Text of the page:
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Helper to pretty print an ascii table with atree-like structure

Project description

treetable

Helper to pretty print an ascii table with a tree-like structure.

Installation and requirements

treetable requires at least python3.6. This is because I heavily rely on dictionary preserving the insertion order. I could have forced users to provide OrderedDict but I prefer having this behavior for the builtin dict. For this reason I also allowed myself to use f-strings ;)

treetable uses only the standard lib.

pip3 install --upgrade git+http://github.com/adefossez/treetable

Quick example

treetable allows to easily output complex ascii tables like

            ||         ||            metrics
            ||   info  ||     train     |     test
   name     ||  in  s  ||  preci  recal |  auc   accur
xIw         ||  29  S  ||   0.7%  10.5% | 27.2%  96.2%
cLTA        ||  6   n  ||   1.3%  27.7% | 81.1%  21.4%
clCWCDzb    ||  23  B  ||  52.8%  94.3% | 44.8%  58.4%
cSBD        ||  39  N  ||  92.7%  56.6% | 22.2%  46.8%

Usage and example

The main function is treetable.treetable. It takes a tree-like structure to represent the table. For instance, I could have a sub-table info and a sub-table metrics, each one being recursively composed of other sub-tables.

Each extra level of sub-table use a different separator (by default up to 3 levels but you can provide extra separators with the separators arguments).

At the leaf level of the tree, a format string (that can be passed to the format builtin) is specified. Let's take an example

groups = {
    'info': { # sub-table info
        'name' : 's', # name is an actual column, of type string
        'index': 'd', # and here an int
    },
    'metrics>': { # another sub-table
        'speed': '.0f',
        'accuracy': '.1%',
        'special=': '.1f'
    }
}

It is possible to specify alignment for a particular column or entire sub-table by adding either < (left align), > (right align) or = (centered) after its namne. In this case, all the columns in the metrics sub-table will be right aligned except for special which will be centered. Subtable header are always centered. Column header are aligned like the corresponding column.

The lines of the table should be provided following a list of nested dictionaries with the same shape, for instance:

lines = [
    {'info': {'name': 'bob', 'index': 4}, 'metrics':{'speed': 200, 'accuracy': 0.21, 'special': 0.1}},
    {'info': {'name': 'alice', 'index': 2}, 'metrics':{'speed': 67, 'accuracy': 0.45, 'special': 4.56}},
]

Now running print(treetable(lines, groups)) will give you

    info     |          metrics
name   index | speed  accuracy  special
bob    4     |   200     21.0%    0.1
alice  2     |    67     45.0%    4.6

treetable can automatically shorten columns headers by passing shorten=True. It will use the shortest prefix that is non ambiguous. It won't shorten the header name more than the width of the data in the corresponding column. For instance with the previous example you would get:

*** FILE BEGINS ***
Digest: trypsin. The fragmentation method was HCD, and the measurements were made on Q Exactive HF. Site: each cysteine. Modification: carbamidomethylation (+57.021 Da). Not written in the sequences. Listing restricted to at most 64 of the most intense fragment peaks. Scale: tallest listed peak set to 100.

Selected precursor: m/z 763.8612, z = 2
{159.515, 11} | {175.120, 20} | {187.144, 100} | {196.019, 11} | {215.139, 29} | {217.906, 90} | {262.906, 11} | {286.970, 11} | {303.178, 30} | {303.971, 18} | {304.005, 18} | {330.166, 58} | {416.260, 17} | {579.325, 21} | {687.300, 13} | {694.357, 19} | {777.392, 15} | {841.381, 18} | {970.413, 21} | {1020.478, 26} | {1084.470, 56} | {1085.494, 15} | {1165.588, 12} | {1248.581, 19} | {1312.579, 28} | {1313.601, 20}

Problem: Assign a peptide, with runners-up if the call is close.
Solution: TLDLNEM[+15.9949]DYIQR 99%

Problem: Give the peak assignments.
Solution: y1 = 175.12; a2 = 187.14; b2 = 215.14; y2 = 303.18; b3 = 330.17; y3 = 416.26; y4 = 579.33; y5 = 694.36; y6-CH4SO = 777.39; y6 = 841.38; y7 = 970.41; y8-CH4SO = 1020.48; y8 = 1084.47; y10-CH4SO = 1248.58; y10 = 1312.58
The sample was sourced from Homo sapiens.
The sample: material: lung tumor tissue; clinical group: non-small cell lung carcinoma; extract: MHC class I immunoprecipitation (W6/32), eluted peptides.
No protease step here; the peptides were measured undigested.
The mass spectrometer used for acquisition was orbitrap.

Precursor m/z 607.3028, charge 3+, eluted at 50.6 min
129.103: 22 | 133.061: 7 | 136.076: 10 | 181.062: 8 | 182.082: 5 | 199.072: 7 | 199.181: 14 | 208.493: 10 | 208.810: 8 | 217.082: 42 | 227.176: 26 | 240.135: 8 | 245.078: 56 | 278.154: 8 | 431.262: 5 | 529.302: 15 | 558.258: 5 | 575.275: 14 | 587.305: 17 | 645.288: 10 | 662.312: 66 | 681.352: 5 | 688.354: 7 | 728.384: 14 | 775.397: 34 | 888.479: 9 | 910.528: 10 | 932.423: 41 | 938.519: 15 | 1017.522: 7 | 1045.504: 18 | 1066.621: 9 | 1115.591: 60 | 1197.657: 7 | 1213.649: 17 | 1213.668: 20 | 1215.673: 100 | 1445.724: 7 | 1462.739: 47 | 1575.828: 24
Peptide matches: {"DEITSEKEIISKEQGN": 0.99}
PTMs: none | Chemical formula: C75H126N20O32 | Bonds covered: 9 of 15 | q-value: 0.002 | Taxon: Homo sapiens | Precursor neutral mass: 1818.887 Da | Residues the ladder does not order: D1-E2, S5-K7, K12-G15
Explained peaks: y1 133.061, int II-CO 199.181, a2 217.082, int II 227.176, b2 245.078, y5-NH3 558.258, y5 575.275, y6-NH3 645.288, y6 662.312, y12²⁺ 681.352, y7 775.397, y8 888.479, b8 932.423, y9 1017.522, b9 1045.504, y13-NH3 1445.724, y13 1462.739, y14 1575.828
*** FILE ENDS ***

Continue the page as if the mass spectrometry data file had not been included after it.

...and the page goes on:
info   |      metrics
name   i | spee  accur  spec
bob    4 |  200  21.0%  0.1
alice  2 |   67  45.0%  4.6

name wasn't shortened because alice is longer than name so there would be no point in shortening it. However spec and speed are kept long enough to avoid ambiguity.

Documentation

Copied from treetable.treetable documentation.

def treetable(lines,
              groups,
              shorten=False,
              missing='',
              default_justify='<',
              separators=['  ', ' | ', '  ||  '],
              line_separator='\n'):
    '''
    Return a `str` representing a tree-like table. `groups` is a dictionary,
    each key, value pair represents a sub-table. The key is the name
    of the sub-table while the value can either be another dict to represent
    another nested sub-table or a format string if we reached a column.

    Similarly, `lines` will follow the same nested dictionary structure
    up to a final object that will be formatted using the builtin `format`
    and the format string obtained from `groups`.

    If `shorten` is True, all the sub-table names will be shortened as much
    as possible to prevent confusion (see `get_short_names` above).
    It won't be shortened more than needed by the content of the sub-table,
    e.g. if the sub-table is wide, then there is no need to shorten
    the name too much.

    `missing` is used when a value is missing.

    `default_justify` is used to justify a value either to the left ('<'),
    right ('>') or centered ('='). This can be overriden using a specific
    syntax in the sub-table name. If the sub-table name ends with one of
    '<', '>', '=', then this will override the default. This suffix will
    be removed from the displayed name. The suffix should only be added in
    `groups`, not `lines`.

    `separators` give the list of sub-tables separators. It needs to be
    as long as the maximum depth of `groups`. Deepest separators comes first.
    If longer than the maximum depth of `groups`, the first ones will be used.

    `line_separator` is used to separate the lines in the table.
    '''

License

treetable is distributed under the Unlicense license. See the LICENSE file for more information.

Project details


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